Note that because of erosion, only 500 people are allowed on the Inca Trail each day and is closed for the entire month of February every year for maintenance.
For travelers who prefer a less difficult route to the ruins, your best option is to take a train from Cusco or Ollantaytambo to Aguas Calientes.
Three train operators run trips to Aguas Calientes: Perurail, Inca Rail and the Machu Picchu Train. The most popular trains are via Perurail which offers 3 levels of service: the Backpacker, the upscale Vistadome and the ultra-luxe Hiram Bingham train. Hmmm this is interesting.
Once you’ve arrived in Aguas Calientes, specially sanctioned buses run regularly, every 15 to 20 minutes to the ruins. The bus stop is a 5-minute walk from the train station.
For those who would like a less crowded experience, or are looking to see and experience other aspects of Peru on their way to Machu Picchu, there are a number of diverse hiking alternatives: the second most popular way to hike to Machu Picchu is around massive Salkantay Mountain, one of the most imposing peaks in the Peruvian Andes at 20,569 feet (6,270m). Mount Salkantay is the 2nd largest mountain in the entire Cusco area (2nd only to Ausangate) and is said to be the “guardian” that stands between the mountains and the jungle. Crossing over a pass between the peaks of the immense mountains, Salkantay 20,569 feet (6,270m) and Humantay 19,915 feet (6,070m), you will get to see some spectacular views of the glacier and the sprawling valleys that they stand over.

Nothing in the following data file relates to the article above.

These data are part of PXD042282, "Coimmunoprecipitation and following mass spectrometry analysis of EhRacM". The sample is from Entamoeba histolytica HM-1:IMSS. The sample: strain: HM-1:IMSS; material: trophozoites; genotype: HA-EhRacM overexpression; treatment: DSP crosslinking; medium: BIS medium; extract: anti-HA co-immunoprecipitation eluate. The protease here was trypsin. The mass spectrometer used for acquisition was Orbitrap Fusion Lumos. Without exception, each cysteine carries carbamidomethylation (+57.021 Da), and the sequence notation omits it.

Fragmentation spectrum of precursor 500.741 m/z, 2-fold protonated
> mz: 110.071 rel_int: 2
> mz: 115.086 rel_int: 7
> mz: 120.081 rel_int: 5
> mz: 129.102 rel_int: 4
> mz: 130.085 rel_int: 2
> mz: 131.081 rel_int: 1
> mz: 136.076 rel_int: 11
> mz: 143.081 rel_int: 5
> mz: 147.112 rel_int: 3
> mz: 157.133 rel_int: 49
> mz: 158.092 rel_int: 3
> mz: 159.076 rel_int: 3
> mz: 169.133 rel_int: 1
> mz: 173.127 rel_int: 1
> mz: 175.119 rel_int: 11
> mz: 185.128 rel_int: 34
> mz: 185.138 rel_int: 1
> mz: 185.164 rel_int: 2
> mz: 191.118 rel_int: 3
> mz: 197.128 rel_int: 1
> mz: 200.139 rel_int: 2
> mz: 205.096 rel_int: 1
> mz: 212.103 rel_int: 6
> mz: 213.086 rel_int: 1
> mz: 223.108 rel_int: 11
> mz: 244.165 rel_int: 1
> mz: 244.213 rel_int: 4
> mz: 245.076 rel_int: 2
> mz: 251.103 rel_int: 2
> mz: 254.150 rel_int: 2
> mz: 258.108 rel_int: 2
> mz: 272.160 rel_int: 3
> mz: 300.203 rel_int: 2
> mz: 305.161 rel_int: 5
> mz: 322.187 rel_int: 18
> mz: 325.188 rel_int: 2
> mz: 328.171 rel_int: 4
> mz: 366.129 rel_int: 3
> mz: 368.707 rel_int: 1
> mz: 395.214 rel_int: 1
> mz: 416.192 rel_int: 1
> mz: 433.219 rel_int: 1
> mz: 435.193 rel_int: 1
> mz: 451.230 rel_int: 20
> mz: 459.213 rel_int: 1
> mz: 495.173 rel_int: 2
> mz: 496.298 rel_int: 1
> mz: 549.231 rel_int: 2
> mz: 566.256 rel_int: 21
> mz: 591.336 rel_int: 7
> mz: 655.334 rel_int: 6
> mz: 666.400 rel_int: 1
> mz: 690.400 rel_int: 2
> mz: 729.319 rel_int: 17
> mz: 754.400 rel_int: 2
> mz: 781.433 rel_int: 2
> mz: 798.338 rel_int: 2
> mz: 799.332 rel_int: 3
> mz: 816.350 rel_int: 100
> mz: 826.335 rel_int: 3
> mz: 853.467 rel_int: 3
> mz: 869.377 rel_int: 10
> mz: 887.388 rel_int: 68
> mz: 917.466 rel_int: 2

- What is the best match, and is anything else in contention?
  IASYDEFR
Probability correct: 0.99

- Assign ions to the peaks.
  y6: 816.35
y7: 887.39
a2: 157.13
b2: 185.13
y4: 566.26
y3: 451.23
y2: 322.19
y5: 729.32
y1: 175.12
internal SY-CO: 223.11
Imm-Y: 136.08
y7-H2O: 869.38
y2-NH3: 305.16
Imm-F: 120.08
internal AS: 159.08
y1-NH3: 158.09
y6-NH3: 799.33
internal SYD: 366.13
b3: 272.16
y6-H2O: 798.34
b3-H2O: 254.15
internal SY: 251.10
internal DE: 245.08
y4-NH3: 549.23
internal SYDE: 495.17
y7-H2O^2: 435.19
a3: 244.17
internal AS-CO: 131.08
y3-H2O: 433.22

The Inca Jungle Tour (also known as Tropical Inca Trail) combines hiking, biking, rafting and zip-lining on your way to Machu Picchu.
To access the site, you must have a ticket for Machu Picchu – which are available online in advance or from various ticket offices in Cusco. Machu Picchu tickets are NOT sold at the entrance gate and are limited to 2500 per day, with entrance to Huayna Picchu and Montaña Machu Picchu each being further limited to 400 per day. During peak times of the year, tickets for these additional elements can sell out weeks in advance.
The highest peaked mountain of Machu Picchu is Huayna Picchu, with Inca structures on the top at 8,924 feet (2,720m). The hike takes about 50 minutes to reach the top of the mountain. The scenery from the summit is unreal, you can see the main square of Machu Picchu about 600 meters down and the Urubamba canyon all around. The hike is tough and a decent level of fitness is required but I bet once you reach it you’ll feel on top of the world.
The ruins are best explored with a guide, so you can be sure to see and learn about some of the site’s more fascinating highlights, including the Temple of the Sun, Temple of the Three Windows, Temple of the Condor, the Sun Gate and the Intihuatana rock. Remember that much of the history and purpose of Machu Picchu remains a mystery to historians, and quality guides will be sure to make that clear, rather than selling you definitive and potentially false information.
Usually we travel by ourselves but in this case I think is better to go with a travel agency 😊 Too many things to see that I don’t want to miss. See you soon Machu Picchu 😊